Diarrhea/food poisoning prevention and first aids

Travelers’ diarrhea (TD)/food poisoning are the most predictable travel-related illness. Attack rates range from 30% to 70% of travelers, depending on the destination and season of travel. Traditionally, it was thought that TD could be prevented by following simple recommendations such as “boil it, cook it, peel, it, or forget it,” but studies have found that people who follow these rules may still become ill. Poor hygiene practice in local restaurants is likely the largest contributor to the risk for TD.

Bacteria are the most common cause of TD. Overall, the most common pathogen is Enterotoxigenic Escherichia coli, followed by Campylobacter jejuni, Shigella spp., and Salmonella spp.

Practice proper hand hygiene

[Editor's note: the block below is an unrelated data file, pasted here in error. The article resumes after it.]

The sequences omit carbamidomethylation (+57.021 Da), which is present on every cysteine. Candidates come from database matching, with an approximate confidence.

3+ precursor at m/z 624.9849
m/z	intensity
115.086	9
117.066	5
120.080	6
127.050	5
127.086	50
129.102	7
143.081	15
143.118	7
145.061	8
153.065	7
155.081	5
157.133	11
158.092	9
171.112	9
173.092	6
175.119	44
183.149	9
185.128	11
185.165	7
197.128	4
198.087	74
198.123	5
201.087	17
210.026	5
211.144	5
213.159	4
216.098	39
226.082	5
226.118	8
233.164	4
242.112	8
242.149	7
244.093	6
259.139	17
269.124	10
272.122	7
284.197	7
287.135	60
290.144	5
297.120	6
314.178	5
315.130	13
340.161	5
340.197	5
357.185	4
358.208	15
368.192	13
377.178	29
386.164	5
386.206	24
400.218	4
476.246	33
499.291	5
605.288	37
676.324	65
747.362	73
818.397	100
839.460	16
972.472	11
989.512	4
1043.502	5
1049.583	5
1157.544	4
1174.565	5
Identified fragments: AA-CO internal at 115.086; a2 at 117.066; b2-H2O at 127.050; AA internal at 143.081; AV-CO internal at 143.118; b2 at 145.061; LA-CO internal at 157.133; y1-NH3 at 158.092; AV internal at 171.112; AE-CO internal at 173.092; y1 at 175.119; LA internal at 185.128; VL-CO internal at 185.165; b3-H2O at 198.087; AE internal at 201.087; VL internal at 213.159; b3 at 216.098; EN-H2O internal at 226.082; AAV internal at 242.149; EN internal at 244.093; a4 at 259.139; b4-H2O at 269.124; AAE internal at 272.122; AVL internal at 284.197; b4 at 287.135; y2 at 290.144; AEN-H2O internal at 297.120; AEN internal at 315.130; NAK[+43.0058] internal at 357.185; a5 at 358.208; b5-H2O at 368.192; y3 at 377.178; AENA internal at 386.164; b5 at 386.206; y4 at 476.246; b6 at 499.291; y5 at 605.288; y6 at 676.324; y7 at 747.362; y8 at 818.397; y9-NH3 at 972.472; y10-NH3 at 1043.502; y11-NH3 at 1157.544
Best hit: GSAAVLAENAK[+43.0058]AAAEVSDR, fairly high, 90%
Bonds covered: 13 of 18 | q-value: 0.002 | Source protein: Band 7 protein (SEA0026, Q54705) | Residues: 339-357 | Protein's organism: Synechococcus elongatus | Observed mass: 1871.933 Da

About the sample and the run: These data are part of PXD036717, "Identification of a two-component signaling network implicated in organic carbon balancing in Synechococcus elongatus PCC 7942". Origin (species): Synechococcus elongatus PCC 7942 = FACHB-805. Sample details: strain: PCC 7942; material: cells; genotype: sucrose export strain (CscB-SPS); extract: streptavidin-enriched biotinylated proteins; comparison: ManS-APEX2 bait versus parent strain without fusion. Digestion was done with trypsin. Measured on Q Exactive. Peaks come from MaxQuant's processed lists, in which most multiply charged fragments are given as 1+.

The virus can stay in your stool for 2 weeks or more after you feel better. So, it is important to continue washing your hands often during this time.

Wash fruits and vegetables and cook seafood thoroughly

Noroviruses are relatively resistant. They can survive temperatures as high as 140°F and quick steaming processes that are often used for cooking shellfish.

When you are sick, do not prepare food or care for others who are sick

You should not prepare food for others or provide healthcare while you are sick and for at least 3 days after symptoms stop.

Clean and disinfect contaminated surfaces

Important note:  the best temporary self treatment when you are in remote area or limited medical facility is to hydrate well with water or oral electrolytes.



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